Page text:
Pressure on Alliance not to enter Kabul in force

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The Independent Online

There was concerted pressure on the Northern Alliance to keep the majority of its fighters outside Kabul, even though a 2,000–strong policing force was already being moved into the city.

Pakistan this afternoon urged the United States to prevent the Northern Alliance taking over Kabul and said that a de–militarised zone should be established around the city.

A spokesman for the Pakistan Foreign Ministry told a news conference that no single group was capable of running Afghanistan and said that a broad–based government, under the auspices of the United Nations, held the best hope for the future.

The Northern Alliance has been forcibly warned by the US to stay out of Kabul.

At the United Nations, America, Russia and six nations that border Afghanistan pledged "to establish a broad–based Afghan administration on an urgent basis."

The aim is to put together a transitional leadership that is broadly acceptable, possibly including Taliban defectors. However, alliance leaders have rejected bringing in former Taliban members. Holding the capital increases the alliance's claim on a dominant role in a future government.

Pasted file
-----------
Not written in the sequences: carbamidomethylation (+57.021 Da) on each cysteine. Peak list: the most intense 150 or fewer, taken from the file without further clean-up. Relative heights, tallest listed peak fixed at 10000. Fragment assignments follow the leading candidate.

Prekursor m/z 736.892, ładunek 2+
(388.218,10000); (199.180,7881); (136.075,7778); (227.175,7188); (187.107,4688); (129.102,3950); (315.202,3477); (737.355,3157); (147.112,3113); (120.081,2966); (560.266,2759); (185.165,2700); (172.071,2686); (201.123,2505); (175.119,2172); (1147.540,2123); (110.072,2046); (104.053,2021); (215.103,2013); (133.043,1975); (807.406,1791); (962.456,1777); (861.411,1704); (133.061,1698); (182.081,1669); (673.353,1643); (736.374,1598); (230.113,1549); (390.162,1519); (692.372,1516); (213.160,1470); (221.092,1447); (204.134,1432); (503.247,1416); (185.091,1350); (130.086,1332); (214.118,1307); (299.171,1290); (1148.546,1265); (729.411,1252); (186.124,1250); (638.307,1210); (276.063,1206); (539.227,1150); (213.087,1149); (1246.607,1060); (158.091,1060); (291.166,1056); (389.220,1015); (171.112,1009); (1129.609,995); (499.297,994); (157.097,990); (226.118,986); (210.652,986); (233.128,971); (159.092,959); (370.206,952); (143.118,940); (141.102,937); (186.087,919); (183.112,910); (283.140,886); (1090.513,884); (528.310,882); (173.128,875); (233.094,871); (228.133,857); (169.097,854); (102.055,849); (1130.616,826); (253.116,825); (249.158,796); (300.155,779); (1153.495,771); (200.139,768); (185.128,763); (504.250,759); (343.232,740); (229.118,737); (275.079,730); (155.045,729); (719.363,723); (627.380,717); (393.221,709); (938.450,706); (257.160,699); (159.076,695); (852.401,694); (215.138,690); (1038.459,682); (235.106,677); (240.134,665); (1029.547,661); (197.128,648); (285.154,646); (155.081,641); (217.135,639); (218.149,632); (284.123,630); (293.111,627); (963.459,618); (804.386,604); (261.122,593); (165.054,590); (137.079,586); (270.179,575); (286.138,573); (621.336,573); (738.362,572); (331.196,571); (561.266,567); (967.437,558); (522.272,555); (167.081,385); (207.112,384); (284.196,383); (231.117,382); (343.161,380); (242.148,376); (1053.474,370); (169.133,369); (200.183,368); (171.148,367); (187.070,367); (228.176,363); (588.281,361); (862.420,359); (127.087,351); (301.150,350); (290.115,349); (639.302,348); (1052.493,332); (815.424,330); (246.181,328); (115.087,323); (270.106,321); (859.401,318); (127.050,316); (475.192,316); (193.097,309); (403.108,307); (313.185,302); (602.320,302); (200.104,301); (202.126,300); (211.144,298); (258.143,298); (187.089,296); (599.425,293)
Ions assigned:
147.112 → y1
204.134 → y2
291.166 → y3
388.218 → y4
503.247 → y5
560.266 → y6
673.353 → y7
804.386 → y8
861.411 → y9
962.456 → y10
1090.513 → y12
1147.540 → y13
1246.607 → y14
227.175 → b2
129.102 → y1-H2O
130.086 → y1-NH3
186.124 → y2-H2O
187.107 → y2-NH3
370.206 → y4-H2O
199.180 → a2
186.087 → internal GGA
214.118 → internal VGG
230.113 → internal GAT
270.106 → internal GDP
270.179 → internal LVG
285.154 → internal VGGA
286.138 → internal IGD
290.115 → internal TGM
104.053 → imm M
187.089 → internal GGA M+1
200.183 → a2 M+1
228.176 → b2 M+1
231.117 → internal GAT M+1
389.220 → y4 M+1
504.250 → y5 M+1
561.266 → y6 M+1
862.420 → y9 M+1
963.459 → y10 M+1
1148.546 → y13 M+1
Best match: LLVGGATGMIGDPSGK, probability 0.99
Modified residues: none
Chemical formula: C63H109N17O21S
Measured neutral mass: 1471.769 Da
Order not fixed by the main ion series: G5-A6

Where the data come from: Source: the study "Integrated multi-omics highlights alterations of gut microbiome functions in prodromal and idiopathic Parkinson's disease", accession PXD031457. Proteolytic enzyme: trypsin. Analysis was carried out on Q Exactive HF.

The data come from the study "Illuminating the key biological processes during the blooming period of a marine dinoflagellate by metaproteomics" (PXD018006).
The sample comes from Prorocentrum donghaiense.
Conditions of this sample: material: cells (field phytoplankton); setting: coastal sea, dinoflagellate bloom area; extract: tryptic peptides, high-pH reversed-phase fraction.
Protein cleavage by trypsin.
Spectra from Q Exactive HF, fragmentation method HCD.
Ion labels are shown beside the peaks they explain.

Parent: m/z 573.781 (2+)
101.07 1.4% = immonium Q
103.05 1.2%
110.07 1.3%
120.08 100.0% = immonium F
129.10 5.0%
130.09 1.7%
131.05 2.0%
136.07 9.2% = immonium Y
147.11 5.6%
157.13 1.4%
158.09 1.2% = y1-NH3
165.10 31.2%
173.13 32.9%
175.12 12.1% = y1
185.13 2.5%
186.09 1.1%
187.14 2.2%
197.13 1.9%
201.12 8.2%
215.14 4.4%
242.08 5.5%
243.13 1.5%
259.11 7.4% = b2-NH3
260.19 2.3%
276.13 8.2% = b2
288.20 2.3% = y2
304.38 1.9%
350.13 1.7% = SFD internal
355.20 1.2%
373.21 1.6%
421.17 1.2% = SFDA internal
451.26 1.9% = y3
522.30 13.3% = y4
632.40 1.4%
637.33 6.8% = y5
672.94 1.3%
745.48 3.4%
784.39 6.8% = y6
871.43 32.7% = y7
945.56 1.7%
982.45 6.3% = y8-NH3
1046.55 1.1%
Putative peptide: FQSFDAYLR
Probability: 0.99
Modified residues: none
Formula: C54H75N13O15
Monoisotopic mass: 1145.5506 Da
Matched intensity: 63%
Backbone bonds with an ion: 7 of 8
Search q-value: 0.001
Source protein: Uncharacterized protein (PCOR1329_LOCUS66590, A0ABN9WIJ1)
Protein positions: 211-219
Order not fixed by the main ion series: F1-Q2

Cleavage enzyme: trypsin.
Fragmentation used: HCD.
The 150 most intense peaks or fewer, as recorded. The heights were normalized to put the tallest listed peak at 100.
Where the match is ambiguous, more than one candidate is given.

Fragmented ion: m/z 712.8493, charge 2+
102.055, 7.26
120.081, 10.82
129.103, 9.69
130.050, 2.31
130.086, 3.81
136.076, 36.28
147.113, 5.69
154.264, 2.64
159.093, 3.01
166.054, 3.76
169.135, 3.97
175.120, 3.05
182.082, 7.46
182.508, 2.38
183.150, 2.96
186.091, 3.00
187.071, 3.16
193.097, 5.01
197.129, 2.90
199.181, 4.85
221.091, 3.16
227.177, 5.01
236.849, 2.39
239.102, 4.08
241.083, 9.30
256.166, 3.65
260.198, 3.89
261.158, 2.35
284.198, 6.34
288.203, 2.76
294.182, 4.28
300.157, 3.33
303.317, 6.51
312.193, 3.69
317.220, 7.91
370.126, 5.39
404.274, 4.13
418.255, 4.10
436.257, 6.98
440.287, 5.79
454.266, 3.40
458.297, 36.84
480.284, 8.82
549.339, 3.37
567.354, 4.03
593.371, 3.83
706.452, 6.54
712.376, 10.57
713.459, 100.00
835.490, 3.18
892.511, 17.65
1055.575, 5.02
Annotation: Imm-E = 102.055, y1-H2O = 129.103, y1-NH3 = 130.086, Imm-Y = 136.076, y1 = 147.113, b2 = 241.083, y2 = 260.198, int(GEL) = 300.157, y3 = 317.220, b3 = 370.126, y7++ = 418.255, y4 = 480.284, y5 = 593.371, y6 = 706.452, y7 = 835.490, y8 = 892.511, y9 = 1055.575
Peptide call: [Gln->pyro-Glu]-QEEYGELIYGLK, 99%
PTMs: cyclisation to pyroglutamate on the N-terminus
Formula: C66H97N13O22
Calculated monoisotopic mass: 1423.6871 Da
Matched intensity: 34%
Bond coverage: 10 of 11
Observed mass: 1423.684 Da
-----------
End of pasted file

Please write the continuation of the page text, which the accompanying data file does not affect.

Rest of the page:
The northern alliance considers Pakistan a patron of the Taliban even through Pakistani President Pervez Musharraf abandoned them after the Sept. 11 terror attacks.

General Musharraf has called for Kabul to be declared a neutral city. During an appearance Monday night on American television, he said the alliance's move on Kabul was "dangerous" because "we are now getting information that there are certain atrocities being perpetrated in Mazar–i–Sharif."

"And that is exactly my apprehension that we have seen a lot of atrocities, a lot of killings between the various ethnic groups in Kabul after the Soviets left, and that's why we are of the opinion that Kabul should be maintained as a demilitarized city," Gen Musharraf said.

UK Defence Secretary Geoff Hoon, who is currently in India, denied there was a power vacuum in Kabul.

"What is important, and this is why I'm in India, is that we discuss not only with the main ethnic groups in Afghanistan but equally with the important regional players like India how they see a way forwards towards a stable and lasting government," he told the BBC.

He added that it was vital to set up a new, shared power structure in order to create peace in Afghanistan.

"The United Kingdom is part of a determined diplomatic offensive to discuss ways forward in Afghanistan.

"It is important that we have a broad–based government and it is important equally that the United Nations plays a role in that."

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